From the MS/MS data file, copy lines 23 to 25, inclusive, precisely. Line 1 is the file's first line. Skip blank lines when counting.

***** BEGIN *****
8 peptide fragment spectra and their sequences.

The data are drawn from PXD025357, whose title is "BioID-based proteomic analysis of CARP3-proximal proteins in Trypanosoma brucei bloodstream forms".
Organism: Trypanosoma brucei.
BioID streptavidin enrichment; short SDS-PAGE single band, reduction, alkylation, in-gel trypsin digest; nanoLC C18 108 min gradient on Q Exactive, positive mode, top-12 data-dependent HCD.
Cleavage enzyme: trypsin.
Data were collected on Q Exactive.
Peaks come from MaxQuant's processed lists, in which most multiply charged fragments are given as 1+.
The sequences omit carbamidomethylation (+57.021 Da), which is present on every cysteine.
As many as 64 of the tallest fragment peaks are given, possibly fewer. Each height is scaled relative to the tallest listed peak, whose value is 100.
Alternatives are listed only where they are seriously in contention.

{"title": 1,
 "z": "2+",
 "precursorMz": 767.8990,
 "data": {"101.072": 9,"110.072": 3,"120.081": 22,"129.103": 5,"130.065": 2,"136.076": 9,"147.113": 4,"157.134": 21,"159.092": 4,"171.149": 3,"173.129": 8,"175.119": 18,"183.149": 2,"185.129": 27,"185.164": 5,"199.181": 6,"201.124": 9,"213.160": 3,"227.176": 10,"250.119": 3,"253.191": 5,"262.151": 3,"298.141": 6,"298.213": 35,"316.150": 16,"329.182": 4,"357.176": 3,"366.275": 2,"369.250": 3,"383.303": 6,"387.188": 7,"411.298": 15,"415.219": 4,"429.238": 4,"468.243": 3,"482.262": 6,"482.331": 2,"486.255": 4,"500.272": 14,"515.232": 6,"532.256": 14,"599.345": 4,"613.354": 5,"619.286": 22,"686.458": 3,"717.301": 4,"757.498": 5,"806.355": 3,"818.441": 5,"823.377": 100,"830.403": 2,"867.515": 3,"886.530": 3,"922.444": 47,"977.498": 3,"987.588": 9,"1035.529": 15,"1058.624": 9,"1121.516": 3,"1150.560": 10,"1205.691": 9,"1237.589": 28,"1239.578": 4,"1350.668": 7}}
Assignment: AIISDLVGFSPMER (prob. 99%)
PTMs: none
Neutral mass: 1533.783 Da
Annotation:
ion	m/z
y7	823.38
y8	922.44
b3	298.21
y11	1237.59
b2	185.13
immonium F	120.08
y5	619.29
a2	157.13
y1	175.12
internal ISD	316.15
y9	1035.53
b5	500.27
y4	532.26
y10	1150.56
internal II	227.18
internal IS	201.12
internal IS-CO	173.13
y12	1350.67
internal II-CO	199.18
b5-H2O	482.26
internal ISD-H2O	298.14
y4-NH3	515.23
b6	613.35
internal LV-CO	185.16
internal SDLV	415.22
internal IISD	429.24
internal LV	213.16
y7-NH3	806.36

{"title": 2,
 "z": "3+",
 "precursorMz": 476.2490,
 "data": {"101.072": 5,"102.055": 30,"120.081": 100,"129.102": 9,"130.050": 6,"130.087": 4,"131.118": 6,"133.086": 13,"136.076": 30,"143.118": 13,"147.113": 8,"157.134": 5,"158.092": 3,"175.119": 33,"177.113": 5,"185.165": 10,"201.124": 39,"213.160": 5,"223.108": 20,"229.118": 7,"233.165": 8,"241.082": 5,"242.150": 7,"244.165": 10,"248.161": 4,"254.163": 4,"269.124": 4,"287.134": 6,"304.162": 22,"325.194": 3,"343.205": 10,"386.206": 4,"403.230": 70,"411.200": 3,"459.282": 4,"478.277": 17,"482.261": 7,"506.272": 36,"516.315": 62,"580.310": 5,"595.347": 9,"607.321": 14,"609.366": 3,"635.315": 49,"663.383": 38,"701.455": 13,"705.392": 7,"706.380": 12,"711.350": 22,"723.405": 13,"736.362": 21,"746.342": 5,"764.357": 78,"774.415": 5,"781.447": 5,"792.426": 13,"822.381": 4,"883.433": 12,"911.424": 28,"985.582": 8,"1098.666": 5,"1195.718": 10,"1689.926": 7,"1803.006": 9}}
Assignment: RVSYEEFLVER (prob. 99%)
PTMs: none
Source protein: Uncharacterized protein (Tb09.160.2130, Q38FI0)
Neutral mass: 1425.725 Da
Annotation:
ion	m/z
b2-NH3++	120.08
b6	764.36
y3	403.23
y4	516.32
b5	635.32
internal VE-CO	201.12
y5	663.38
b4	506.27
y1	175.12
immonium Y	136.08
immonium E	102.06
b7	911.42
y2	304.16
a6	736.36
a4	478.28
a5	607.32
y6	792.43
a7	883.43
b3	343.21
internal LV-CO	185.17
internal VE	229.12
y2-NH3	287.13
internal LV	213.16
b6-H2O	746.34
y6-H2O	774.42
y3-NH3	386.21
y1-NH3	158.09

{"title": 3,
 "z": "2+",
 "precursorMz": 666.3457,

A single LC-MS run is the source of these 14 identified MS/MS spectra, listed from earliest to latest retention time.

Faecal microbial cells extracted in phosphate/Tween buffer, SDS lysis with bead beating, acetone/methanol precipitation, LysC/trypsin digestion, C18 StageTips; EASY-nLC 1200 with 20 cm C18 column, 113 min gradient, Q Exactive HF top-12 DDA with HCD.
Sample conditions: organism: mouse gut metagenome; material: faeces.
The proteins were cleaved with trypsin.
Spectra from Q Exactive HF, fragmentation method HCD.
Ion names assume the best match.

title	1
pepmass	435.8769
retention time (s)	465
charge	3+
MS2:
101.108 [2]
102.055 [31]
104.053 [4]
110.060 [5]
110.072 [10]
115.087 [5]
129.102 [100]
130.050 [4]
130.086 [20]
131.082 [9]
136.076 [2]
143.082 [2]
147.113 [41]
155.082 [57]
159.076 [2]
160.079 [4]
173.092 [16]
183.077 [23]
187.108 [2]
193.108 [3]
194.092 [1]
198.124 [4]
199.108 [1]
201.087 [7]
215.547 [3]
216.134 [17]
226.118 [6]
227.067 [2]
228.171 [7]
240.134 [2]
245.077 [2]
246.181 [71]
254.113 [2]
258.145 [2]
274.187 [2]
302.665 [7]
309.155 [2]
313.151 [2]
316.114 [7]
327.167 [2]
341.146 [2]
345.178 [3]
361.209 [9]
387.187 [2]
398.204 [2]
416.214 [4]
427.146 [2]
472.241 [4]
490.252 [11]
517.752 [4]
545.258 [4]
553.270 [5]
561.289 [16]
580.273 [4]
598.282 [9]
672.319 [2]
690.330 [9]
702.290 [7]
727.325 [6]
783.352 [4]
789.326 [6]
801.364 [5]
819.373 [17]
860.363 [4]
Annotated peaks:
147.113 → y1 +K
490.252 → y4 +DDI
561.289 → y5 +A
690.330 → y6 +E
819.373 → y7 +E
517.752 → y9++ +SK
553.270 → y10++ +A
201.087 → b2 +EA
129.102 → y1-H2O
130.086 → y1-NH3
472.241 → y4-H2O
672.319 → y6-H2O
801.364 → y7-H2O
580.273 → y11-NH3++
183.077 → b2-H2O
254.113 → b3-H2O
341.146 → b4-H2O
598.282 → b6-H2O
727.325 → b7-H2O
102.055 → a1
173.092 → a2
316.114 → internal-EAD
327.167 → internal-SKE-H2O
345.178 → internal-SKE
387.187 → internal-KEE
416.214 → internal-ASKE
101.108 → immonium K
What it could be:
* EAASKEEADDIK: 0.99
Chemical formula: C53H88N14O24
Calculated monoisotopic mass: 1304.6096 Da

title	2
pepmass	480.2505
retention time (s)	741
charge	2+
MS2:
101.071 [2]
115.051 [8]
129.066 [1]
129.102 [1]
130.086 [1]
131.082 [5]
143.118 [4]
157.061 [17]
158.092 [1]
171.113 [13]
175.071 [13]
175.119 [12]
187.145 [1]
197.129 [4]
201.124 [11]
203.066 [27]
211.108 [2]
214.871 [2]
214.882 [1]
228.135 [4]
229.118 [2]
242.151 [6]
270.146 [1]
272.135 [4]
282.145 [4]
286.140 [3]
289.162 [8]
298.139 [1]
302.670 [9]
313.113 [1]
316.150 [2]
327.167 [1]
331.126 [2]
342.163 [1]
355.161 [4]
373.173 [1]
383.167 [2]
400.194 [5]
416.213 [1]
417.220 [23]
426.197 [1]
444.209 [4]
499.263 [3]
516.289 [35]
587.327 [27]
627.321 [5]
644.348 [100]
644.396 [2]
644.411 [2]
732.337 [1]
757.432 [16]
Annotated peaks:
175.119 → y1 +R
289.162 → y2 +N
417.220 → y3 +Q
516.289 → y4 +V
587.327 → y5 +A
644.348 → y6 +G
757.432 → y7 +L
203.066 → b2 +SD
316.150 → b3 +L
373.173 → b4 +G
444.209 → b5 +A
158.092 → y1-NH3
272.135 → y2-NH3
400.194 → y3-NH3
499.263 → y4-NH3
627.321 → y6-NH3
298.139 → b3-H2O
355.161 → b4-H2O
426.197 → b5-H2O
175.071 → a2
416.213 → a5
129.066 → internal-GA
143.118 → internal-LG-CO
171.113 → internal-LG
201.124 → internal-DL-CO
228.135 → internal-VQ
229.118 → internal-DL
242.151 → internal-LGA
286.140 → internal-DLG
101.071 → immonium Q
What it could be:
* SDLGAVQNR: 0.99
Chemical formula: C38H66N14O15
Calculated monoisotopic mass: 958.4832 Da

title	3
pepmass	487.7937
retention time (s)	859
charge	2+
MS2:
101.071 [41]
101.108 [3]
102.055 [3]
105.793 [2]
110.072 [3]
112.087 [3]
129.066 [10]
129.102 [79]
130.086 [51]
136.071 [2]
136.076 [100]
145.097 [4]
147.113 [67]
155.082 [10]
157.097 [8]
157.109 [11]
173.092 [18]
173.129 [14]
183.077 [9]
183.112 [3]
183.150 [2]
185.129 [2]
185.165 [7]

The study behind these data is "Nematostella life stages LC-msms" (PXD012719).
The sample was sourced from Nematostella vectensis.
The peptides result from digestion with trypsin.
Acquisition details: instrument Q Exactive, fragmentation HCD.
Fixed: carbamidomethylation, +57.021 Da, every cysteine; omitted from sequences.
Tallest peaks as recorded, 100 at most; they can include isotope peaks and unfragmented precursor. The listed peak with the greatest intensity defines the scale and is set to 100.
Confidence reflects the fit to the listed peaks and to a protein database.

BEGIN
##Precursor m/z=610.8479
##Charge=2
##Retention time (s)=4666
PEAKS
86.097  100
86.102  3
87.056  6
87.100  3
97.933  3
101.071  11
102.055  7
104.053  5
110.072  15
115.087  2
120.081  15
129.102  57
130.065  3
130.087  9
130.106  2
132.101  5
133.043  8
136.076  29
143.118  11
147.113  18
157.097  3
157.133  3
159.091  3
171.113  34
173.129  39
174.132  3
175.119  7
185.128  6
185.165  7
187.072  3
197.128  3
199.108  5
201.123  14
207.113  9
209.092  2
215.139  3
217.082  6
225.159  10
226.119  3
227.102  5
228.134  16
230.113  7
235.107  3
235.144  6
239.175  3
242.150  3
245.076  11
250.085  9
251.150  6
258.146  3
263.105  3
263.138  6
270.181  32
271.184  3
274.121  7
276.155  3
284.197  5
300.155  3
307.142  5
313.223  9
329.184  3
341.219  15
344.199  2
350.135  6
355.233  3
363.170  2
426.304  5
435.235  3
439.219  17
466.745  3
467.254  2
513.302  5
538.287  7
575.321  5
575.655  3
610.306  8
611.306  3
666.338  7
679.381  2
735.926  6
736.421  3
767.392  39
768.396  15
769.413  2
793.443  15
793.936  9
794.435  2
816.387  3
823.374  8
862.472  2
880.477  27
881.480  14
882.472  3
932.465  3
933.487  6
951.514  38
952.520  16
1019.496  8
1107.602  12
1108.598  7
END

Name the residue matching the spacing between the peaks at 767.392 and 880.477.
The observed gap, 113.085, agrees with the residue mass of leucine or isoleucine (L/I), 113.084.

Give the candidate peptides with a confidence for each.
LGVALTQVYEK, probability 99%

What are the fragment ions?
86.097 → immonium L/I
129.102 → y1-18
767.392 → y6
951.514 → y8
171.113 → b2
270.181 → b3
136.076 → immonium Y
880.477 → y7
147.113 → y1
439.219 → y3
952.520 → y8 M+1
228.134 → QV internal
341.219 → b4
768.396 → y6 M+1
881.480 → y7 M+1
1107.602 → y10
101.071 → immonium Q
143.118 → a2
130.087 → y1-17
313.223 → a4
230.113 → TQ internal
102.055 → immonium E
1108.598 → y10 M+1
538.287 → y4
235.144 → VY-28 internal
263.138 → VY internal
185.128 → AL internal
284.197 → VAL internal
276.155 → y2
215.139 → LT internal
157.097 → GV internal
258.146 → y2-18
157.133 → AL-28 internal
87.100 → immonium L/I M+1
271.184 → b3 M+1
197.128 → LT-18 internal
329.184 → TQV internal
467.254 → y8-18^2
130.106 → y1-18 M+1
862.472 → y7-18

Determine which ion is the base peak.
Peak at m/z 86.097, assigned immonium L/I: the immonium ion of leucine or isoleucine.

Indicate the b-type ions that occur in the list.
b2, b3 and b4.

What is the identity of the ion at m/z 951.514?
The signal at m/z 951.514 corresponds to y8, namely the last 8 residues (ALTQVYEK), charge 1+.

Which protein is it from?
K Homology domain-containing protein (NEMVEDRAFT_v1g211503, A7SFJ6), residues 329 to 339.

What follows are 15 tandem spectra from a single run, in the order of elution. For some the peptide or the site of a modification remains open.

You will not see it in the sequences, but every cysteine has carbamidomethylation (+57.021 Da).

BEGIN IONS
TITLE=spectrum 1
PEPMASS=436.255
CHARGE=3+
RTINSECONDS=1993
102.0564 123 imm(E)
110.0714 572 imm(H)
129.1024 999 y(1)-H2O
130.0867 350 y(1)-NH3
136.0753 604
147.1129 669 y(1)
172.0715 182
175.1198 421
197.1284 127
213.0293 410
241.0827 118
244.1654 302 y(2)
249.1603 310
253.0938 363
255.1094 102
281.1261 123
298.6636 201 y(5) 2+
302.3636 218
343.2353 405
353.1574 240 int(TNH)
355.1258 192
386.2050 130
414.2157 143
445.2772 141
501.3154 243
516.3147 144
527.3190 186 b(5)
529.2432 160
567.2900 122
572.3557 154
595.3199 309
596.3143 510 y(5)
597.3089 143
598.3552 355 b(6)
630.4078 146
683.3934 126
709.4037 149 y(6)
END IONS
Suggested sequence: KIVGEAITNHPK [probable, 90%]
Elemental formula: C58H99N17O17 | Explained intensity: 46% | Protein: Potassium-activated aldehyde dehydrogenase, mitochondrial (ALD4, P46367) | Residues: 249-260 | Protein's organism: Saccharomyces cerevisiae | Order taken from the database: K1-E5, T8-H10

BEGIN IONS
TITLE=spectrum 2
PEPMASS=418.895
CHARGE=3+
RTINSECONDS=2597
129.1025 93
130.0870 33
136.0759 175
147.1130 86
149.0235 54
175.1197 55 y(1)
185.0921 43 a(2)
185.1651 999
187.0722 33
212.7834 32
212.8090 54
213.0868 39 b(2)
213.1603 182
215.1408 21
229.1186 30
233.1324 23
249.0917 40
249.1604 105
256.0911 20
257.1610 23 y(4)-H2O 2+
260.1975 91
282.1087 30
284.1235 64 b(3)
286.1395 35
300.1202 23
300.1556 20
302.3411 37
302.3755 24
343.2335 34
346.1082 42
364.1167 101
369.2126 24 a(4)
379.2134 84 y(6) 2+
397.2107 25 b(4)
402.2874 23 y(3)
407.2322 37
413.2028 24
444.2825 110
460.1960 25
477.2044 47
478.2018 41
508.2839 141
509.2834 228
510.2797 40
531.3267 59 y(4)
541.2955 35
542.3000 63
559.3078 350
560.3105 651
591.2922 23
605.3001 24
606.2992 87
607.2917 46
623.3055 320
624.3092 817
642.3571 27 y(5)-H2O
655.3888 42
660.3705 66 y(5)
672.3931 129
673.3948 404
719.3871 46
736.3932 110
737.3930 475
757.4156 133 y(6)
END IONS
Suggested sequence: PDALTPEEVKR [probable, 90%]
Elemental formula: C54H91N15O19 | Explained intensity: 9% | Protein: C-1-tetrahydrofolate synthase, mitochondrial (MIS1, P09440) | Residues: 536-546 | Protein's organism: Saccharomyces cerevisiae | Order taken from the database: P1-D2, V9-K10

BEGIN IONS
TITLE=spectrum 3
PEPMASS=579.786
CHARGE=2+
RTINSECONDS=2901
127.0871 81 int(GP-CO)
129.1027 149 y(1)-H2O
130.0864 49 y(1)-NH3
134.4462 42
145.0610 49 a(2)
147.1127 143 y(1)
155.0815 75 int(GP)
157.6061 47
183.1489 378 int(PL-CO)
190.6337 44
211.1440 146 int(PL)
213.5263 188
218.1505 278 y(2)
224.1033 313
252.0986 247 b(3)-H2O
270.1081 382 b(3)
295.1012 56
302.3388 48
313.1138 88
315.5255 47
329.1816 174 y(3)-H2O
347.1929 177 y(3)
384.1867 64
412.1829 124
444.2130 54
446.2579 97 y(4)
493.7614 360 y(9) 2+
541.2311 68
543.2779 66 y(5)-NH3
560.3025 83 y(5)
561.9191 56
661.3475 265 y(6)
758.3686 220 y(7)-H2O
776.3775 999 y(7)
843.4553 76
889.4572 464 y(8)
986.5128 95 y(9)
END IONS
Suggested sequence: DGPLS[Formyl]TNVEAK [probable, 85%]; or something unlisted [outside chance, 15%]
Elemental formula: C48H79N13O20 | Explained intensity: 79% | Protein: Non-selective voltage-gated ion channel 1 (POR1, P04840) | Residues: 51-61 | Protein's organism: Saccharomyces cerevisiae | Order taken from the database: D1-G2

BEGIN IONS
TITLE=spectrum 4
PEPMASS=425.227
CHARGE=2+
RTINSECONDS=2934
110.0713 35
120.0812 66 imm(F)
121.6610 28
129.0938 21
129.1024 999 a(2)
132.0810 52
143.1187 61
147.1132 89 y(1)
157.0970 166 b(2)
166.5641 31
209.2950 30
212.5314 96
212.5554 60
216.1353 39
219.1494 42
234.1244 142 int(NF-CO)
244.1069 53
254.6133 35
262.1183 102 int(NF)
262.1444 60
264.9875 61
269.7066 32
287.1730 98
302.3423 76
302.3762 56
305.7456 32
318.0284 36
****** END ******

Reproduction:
y11	1237.59
b2	185.13
immonium F	120.08